Insurance Proceeds

Insurance Proceeds

Investopedia / Theresa Chiechi

What Are Insurance Proceeds?

Insurance proceeds are benefit proceeds paid out by any insurance policy as a result of a claim. Insurance proceeds are paid out once a claim has been verified, and they financially indemnify the insured for a loss that is covered under the policy. Insurance proceeds are sometimes paid directly to a care provider (as with health insurance), but usually, it is sent to the insured in the form of a check.

Key Takeaways

  • Insurance proceeds are benefits paid out on insurance policies as a result of an insurance claim.
  • The proceeds received from an insurance policy are used to cover any financial losses resulting from an adverse situation.
  • Before insurance proceeds are paid out, the claim must be fully evaluated to determine the extent of the payment.
  • Accounting for insurance proceeds is very specific, in the manner in which they need to be credited.
  • In general, insurance proceeds are tax-free, though there are certain exceptions to this rule.

Understanding Insurance Proceeds

When an individual or business purchases insurance, they are protecting themselves against any adverse situation that could result in a financial loss. The insured pays premiums to an insurance company for this service and as part of the arrangement, the insurance company is liable to payout proceeds against verified claims that the insured files. Insurance proceeds are the monies an insurance company pays to cover any financial loss.

Insurance proceeds are not just handed out when an insured individual files a claim. An entire process of evaluating the claim, the contract, the extent of the damage, and sometimes police reports are needed before proceeds can be paid.

Proceeds can be paid as one lump sum by the insurance company or in multiple installments over a specific time frame, depending on the policy.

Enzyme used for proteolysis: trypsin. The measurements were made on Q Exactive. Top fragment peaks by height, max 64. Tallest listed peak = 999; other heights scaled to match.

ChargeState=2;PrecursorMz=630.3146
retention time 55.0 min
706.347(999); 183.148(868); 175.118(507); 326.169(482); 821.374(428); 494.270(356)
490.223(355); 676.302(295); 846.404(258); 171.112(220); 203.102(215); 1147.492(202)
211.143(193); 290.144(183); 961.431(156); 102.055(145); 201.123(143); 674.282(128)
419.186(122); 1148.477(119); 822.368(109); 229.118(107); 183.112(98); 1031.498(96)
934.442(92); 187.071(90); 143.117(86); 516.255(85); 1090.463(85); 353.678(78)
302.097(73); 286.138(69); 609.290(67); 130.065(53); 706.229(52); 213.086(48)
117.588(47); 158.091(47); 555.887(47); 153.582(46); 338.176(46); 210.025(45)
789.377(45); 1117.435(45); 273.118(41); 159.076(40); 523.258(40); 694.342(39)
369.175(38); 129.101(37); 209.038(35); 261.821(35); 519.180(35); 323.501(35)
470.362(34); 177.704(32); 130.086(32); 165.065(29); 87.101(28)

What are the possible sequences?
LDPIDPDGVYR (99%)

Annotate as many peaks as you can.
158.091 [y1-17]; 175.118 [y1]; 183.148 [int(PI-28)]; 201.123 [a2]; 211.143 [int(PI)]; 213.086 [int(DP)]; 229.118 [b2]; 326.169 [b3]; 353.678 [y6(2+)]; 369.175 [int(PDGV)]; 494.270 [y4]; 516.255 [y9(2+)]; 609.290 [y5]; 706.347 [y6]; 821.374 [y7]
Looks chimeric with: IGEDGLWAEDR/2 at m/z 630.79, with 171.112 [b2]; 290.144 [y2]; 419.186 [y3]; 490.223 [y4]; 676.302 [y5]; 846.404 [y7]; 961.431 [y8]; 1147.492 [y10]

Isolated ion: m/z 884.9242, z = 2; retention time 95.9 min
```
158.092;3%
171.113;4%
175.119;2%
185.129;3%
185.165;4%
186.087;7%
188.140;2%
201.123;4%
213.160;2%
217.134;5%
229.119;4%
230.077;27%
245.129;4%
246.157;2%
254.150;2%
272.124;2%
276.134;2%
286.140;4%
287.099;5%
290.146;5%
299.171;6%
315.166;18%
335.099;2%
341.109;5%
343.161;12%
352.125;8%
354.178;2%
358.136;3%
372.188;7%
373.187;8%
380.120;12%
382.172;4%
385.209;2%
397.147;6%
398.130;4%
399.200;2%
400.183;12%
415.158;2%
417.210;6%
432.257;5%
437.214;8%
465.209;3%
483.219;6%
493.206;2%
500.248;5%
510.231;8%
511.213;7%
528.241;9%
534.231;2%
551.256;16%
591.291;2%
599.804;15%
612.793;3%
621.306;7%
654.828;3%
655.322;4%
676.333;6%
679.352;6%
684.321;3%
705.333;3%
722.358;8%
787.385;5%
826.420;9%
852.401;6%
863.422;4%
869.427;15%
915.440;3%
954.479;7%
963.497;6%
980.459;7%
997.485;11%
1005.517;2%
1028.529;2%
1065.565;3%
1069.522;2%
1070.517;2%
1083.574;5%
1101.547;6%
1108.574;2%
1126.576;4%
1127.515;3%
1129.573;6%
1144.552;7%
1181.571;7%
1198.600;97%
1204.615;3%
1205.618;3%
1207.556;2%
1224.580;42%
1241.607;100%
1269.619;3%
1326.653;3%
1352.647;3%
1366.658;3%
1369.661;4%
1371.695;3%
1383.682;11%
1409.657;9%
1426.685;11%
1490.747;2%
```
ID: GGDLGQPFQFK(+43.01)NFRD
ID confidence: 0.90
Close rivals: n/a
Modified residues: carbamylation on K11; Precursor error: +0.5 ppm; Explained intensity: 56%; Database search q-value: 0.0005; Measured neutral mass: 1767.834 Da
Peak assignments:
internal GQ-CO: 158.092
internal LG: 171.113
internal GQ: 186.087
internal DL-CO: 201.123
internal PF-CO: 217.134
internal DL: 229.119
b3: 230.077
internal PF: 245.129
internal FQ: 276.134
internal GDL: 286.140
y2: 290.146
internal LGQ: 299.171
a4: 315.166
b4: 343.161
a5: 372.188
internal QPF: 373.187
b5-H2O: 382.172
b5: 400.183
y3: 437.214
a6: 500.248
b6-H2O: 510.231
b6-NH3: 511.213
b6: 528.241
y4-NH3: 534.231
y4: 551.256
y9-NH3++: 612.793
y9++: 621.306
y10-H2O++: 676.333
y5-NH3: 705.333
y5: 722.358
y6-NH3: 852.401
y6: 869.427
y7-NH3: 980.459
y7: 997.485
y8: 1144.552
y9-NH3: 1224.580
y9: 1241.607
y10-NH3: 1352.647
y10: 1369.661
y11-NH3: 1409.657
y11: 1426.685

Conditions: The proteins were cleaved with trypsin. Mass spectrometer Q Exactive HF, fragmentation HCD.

Accounting for Insurance Proceeds

Insurance proceeds require some specific accounting procedures. For example, if an insurance company pays for the loss, an accountant should record the full amount of the insurance proceeds and the full amount of the loss.

Here's how it works: consider a fire that destroys $15,000 of inventory that belongs to Company X. Since the insurance company covers the entire loss, the first entry is a $15,000 debit to fire damage, and a $15,000 credit to inventory to remove the inventory from your accounting books. The second entry is a $15,000 debit to cash-fire damage reimbursement, and a $15,000 credit to fire damage. This procedure zeroes out the amount of the fire damage loss on Company X's books.

Based on the amount of the insurance proceeds, a person may have a gain or loss. For example, if $10,000 of inventory is damaged in a fire and the proceeds are $7,000, the transaction should be recorded as a $7,000 debit to cash-fire damage reimbursement, a $3,000 debit to loss on insurance proceeds, and a $10,000 credit to inventory.

If the proceeds check is larger than the loss, the surplus is recorded as a gain. If $10,000 of inventory is damaged, and the insurance proceeds are $12,000, record the transaction as a $12,000 debit to cash-fire damage reimbursement, a $10,000 credit to inventory, and a $2,000 credit to gain on insurance proceeds.

Insurance Proceeds and Taxes

Insurance proceeds are tax-free in most cases, regardless of the type of insurance or policy. One exception is disability insurance, which is taxable to the insured as income if the insured used pretax income to pay premiums. Another is when a homeowner receives insurance proceeds for a damaged or destroyed home that exceeds the property's adjusted basis. In this case, the profit is taxed as a capital gain unless a replacement property is purchased within a specified period of time.

Usually, when a person receives insurance proceeds from a life insurance policy due to the death of the insured person, the payout isn't taxable, and you aren't required to report it as income. However, interest income is taxable and reportable as interest received. 

If a life insurance policy was transferred to you for cash or other valuable consideration, the insurance proceeds exclusion is limited to the sum of the consideration you paid, additional premiums you paid, and certain other amounts. Some exceptions apply to this rule, but generally, you report the taxable amount based on the type of income document you receive.